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    Re: veering and backing, again.
    From: Dan Allen
    Date: 2003 Mar 12, 08:57 -0800

    On Tuesday, March 4, 2003, at 03:40 AM, George Huxtable wrote:
    
    > In an attempt to get a definitive answer (in terms of 18th century
    > practice) I have examined the Beaglehole edition of Cook's journal of
    > his first circumnavigation (1768 - 1770) in Endeavour, skimming
    > through for references to backing and veering. Most of that voyage was
    > in Southern latitudes.
    >
    > I have not found a single mention by Cook of "backing" of the wind.
    > However, he used "veering" 13 times, all when he was well into the
    > Southern hemisphere.
    
     From John Harland's "Seamanship in the age of Sail" (Naval Institute
    Press: 1985) -- an excellent summary of how ships were sailed from
    1600-1860 -- he has written on page 12:
    
    Veering, hauling and backing of the wind.
    
    When the wind shifts around, so as to come from further aft, the modern
    convention is to say it has 'veered'.  An older alternative was to say
    the wind 'larges'.  If the wind draws forward, 'scants' as the
    old-timers put it, it is said to 'haul'.  Thus the wind 'hauls
    forward', but 'veers aft'.  I do not know how ancient this rule is, but
    I have seenit as far back as 1878 (Uggla).  To find the principle
    violated, the wind 'hauling aft' is not unusual in the old accounts,
    some preferring 'draw aft', and 'haul forward'.  Along the same lines,
    convention has it that the wind 'veers' when it shifts to the right or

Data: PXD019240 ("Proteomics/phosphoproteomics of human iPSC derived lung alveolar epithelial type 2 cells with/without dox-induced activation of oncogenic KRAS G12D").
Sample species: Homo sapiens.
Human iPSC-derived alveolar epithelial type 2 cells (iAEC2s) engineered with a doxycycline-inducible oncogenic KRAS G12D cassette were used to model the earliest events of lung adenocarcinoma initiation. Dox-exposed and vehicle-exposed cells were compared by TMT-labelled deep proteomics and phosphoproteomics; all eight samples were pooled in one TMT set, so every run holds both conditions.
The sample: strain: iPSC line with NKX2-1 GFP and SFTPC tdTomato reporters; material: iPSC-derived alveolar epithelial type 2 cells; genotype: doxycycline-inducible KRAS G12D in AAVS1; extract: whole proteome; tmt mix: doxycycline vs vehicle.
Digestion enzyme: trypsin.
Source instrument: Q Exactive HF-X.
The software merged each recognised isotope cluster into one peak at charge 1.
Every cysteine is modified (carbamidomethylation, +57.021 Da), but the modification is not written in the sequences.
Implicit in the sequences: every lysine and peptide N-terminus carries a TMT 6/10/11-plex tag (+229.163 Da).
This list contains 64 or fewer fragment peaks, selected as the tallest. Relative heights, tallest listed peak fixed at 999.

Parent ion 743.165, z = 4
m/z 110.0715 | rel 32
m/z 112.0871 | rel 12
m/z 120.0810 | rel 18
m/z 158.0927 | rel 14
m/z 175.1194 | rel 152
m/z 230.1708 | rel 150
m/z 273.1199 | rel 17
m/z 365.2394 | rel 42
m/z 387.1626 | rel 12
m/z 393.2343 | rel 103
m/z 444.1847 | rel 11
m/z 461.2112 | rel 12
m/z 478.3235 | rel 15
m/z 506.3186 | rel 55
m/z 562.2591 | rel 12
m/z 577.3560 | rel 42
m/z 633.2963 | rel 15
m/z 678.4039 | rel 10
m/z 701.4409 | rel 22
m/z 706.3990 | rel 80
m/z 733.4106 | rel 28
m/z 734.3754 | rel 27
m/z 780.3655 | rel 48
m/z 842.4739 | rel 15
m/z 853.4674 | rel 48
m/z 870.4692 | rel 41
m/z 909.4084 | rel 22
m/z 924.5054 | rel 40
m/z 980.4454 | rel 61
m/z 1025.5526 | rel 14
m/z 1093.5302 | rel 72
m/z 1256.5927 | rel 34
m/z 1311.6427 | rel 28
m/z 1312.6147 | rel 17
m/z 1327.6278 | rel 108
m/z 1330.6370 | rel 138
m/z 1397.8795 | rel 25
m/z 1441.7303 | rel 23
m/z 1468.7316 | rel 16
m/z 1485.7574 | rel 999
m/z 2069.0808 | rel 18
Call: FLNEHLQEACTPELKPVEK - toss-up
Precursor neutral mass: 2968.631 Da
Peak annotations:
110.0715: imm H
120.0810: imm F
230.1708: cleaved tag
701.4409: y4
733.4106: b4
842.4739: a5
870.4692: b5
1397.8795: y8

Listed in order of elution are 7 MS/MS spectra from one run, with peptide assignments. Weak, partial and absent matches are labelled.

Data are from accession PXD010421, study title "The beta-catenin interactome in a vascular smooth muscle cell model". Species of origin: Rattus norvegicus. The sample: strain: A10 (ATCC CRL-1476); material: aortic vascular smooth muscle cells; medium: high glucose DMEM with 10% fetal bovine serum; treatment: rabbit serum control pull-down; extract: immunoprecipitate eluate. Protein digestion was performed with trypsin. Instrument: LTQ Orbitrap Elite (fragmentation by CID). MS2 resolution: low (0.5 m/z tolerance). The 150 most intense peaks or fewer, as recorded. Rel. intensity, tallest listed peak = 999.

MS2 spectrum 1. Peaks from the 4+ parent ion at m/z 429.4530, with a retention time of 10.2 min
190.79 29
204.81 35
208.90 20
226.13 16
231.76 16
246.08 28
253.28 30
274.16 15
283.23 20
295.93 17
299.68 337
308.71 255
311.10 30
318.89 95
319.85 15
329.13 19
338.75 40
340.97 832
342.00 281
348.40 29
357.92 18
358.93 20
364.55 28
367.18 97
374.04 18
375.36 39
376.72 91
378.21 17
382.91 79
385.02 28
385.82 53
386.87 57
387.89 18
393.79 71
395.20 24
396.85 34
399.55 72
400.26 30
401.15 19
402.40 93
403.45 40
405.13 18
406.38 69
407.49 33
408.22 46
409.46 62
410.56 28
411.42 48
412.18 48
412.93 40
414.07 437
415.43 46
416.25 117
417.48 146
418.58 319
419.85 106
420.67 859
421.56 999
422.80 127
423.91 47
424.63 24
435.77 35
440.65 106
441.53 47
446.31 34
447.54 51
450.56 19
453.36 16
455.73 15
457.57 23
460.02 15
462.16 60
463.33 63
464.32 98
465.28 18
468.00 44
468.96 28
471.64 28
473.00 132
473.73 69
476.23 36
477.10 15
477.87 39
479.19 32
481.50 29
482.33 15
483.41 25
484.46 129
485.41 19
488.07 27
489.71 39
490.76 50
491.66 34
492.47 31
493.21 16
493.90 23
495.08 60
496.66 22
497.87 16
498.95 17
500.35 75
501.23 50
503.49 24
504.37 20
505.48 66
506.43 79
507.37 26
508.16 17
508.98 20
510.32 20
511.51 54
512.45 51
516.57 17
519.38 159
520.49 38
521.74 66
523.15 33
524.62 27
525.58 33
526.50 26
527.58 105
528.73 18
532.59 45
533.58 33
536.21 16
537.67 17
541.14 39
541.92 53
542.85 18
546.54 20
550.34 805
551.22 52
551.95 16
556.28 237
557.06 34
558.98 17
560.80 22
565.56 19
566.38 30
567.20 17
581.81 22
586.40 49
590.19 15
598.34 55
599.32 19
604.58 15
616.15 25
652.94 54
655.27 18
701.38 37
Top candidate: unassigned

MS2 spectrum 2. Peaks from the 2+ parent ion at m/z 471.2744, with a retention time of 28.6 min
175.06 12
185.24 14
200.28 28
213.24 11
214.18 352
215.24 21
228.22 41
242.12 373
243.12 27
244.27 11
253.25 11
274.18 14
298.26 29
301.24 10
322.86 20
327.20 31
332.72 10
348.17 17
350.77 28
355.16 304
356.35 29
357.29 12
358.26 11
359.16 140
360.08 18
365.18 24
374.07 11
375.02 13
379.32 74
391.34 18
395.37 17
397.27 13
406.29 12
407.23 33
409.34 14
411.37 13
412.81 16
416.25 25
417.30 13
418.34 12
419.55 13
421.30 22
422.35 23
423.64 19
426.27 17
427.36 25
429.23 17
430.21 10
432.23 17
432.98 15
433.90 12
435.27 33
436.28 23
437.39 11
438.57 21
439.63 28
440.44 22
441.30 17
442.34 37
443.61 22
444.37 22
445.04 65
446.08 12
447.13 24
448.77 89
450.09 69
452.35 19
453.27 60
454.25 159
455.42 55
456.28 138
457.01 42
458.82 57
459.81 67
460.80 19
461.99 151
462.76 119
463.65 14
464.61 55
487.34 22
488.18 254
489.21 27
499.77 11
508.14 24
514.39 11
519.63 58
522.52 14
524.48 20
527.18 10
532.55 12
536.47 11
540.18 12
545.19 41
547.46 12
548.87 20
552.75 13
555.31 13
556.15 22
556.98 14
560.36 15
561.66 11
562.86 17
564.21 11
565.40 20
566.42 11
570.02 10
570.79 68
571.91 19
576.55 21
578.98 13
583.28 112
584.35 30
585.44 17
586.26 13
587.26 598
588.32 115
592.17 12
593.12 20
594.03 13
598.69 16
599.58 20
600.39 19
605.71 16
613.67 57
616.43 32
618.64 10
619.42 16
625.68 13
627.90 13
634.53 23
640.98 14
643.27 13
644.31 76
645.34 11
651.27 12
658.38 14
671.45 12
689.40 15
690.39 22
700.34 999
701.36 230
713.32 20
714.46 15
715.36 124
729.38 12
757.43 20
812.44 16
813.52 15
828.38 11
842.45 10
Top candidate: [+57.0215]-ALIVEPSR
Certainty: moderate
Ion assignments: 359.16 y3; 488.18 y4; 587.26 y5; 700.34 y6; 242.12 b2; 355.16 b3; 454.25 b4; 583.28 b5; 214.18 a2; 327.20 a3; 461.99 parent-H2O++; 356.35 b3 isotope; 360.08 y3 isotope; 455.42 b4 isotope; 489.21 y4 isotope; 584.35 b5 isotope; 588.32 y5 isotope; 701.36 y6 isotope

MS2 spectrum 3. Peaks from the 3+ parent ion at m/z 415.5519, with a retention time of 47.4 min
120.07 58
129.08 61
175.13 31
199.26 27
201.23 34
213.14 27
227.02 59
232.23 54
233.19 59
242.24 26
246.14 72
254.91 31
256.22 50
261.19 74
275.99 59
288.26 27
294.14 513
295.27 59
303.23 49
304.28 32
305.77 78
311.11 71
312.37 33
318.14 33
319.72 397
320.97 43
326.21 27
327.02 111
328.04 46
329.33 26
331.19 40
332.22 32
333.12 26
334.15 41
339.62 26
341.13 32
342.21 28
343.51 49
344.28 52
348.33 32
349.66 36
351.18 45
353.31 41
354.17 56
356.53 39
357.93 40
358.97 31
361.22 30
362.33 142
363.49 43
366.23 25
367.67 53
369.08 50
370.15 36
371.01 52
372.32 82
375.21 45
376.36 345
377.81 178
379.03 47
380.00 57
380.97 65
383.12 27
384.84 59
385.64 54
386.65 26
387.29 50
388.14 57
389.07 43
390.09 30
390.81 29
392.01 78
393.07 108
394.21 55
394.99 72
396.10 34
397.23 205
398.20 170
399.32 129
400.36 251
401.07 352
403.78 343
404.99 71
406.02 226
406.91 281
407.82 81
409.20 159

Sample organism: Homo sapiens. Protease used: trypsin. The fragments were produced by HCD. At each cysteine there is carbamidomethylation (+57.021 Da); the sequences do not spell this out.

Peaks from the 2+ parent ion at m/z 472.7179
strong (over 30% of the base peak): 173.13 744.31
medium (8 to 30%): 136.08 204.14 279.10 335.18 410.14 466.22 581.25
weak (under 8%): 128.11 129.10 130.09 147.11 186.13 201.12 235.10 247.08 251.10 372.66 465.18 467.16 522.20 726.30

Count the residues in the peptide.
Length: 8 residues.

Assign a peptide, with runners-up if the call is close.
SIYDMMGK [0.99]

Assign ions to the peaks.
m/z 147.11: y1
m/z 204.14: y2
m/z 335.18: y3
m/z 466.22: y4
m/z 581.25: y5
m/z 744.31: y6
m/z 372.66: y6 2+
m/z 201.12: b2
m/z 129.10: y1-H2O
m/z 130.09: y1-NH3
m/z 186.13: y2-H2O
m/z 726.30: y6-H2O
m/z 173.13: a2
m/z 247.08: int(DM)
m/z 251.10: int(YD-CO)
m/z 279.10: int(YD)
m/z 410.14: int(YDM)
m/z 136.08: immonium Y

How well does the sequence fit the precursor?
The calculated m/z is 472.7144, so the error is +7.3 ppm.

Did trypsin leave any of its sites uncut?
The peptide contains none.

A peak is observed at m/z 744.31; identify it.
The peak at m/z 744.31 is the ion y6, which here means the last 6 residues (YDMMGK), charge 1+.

clockwise, as one looks at the horizon, or with the sun.
    Counter-clockwise movement is called 'backing'.  This is another area
    where some confusion exists, some authorities considering 'haul' as
    synonymous with 'veer' in this particular context.  Furthermore the
    idea underlying 'backing' is that the wind is moving contrary to the
    usual pattern of wind shifts, which in the Northern Hemisphere is
    clockwise.  The exact opposite, however, is true in southern latitudes.
    (Kemp; de Kerchove).  A wind which kept changing direction was said to
    'chop about', and Uggla says that a wind which had shifted about was
    said to have 'checked around'.  In Danish, there were different words
    for a sudden marked change, vinden springer, 'the wind jumps', and a
    gradual change, vinden skager sig, 'the wind checks [itself]'.  The
    Elizabethan expression 'spring a-loof', meaning to turn abruptly to
    windward is using 'spring' in this sense.  Skage literally means
    'shake', but is closely connected with 'check' in its sea-sense.
    
    Dan
    
    
    

       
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